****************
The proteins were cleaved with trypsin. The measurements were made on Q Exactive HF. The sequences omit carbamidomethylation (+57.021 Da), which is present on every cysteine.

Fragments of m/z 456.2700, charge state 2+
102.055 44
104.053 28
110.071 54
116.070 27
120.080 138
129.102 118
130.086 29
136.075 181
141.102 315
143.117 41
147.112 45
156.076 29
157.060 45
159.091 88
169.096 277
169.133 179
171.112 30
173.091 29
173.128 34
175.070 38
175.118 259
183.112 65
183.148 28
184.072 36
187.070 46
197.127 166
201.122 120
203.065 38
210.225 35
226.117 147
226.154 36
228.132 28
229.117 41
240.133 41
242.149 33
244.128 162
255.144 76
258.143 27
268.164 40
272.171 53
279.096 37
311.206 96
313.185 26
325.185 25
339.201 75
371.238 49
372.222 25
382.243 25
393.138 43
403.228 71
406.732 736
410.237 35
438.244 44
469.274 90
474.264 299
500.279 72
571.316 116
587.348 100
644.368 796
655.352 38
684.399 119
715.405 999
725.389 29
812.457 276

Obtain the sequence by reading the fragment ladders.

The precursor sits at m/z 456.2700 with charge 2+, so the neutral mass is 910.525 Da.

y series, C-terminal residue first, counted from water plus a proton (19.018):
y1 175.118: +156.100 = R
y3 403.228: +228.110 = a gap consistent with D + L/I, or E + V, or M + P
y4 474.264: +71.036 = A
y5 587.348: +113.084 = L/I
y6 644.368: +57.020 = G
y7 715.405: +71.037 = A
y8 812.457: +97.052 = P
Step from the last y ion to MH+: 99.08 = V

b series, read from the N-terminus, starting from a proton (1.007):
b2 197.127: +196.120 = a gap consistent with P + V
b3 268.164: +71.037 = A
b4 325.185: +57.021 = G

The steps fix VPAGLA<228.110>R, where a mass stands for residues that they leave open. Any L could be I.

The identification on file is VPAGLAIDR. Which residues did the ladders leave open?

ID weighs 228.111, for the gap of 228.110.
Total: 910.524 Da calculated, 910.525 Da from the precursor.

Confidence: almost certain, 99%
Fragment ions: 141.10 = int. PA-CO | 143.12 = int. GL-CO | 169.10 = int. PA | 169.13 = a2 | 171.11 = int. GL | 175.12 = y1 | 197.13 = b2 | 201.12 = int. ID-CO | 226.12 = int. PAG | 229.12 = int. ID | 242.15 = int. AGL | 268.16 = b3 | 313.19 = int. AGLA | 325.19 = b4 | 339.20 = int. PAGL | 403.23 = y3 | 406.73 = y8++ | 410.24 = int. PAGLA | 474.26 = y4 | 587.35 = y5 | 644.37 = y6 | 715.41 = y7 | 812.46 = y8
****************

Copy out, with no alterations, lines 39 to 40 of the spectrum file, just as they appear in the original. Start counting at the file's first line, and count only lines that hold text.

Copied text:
255.144 76
258.143 27